Does this conversation seem familiar?

You:     “Am I seeing these metrics correctly? They are way off what they should be.”

Them: “Yes. They are correct.”

You:     “What’s going on in the store? Is the team just not logging their results?”

Them   “They just don’t do it. I can’t get them to do what I want them to do.”

You:     “But you are in charge, correct? Hold them accountable and if they continue to choose not to follow your direction, you may have to let them go.”

Them: “I can’t fire them. They are good salespeople.”

You:     “But they are not doing what you need. It is affecting your results and how you make other decisions.”

Them:  “I know.”

You:     “Then hold them accountable.”

Them:  “They won’t listen.”

You:     “Then let them go.”

Them.  “But I can’t fire them.”

You can only go so long writing this conversation off–at some point, you need to avoid the frustration, money lost, and wasted time by addressing the situation directly.

Accountability is not a simple fix. It can be difficult for managers to enforce, especially if other aspects of their team are unbalanced. Documented Process, People, and Training, along with Accountability, are the 4 Pillars of Success. If one is not being maintained, your full potential as a business will never be realized.

Too often, leaders of teams have not been trained to understand this. Failing to follow the processes put in place to lead to success is a colossal miscue made by too many team leaders.

Let’s examine this scenario.

We have a team member who produces our end result, in this case a certain number of sales, each month. They are praised for the end result yet they don’t follow policy, thus wasting opportunities and causing excess work for others. Others, who sell less, are held to a strict standard of compliance to policy.

These employees see the hypocrisy of the leader’s actions. They beg the salesperson to comply yet is ignored. So each day, this leader battles to keep the peace, having to explain why one person does not have to follow the rules while all others must.

Secondly, this manager is not effectively managing their marketing efforts because these skewed results will never allow them to see what is working correctly or not. Now the waste includes monetary value as well as time.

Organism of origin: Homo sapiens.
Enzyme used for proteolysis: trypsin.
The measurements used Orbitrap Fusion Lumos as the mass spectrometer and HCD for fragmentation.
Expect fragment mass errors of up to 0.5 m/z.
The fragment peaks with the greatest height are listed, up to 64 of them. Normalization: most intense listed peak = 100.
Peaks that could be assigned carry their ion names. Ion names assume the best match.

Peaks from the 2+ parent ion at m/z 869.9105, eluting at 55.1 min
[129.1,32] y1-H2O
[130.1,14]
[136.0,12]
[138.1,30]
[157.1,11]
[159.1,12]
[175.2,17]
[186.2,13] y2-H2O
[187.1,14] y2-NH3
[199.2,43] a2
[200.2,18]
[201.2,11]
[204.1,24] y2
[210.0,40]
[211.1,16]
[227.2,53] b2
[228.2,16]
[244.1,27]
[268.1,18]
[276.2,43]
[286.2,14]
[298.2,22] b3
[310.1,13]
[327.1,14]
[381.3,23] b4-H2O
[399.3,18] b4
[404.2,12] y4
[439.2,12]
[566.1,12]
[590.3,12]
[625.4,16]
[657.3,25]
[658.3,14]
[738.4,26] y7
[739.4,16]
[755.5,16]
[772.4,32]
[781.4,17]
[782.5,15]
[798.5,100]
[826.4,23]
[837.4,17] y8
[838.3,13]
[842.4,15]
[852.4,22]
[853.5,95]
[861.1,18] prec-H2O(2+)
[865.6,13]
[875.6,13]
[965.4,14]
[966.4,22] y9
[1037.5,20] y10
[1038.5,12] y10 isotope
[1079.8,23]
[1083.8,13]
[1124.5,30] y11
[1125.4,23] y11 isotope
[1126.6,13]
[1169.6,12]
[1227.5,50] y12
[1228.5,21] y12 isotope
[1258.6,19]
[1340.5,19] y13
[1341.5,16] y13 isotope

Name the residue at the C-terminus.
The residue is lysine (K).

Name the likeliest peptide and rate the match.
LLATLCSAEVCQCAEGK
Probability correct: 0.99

What this leader is also missing is the growing apathy within the team. Willingness to put in the extra effort is dwindling. It may not be apparent up front but if you take a close look, you see the team just doing enough to get by. Results seem a little off but the manager blames it on outside forces.

While there will always be variables you can’t control, the issue at hand can almost always be traced back to leadership’s commitment to accountability.

Taking a hard-handed stance on compliance can cause a short-term loss in production, which is what keeps ineffective leaders from doing their job. While this is true, they may be able to avoid the loss if they handle it correctly. Take the time to explain why it is important to the team for them to comply. If the problem persists, the employee causing the trouble must be removed from the team.

The long-term positives that come from holding your team accountable outweigh the short-term consequences. Others may be inspired to do more now that favoritism is no longer a factor. Additionally, adding a new member to the team should result in compliance from the start because they don’t know anything different.

Being a leader is not easy. Accountability is the glue that hold your success together. Trying to lead without the right skills is nearly impossible.

If you are looking to increase your leadership skills, join me for a 2 day workshop July 24th and July 25th  called, “You Got the Job, Now What. Building the Skills to Lead High Performing Team”.

Click here to sign up.

Glenn Pasch

Glenn Pasch is a Partner and CEO of PCG Digital. Glenn continues to author articles for multiple industry publications, blogs and forums as well as continuing his writing online at www.glennpasch.com.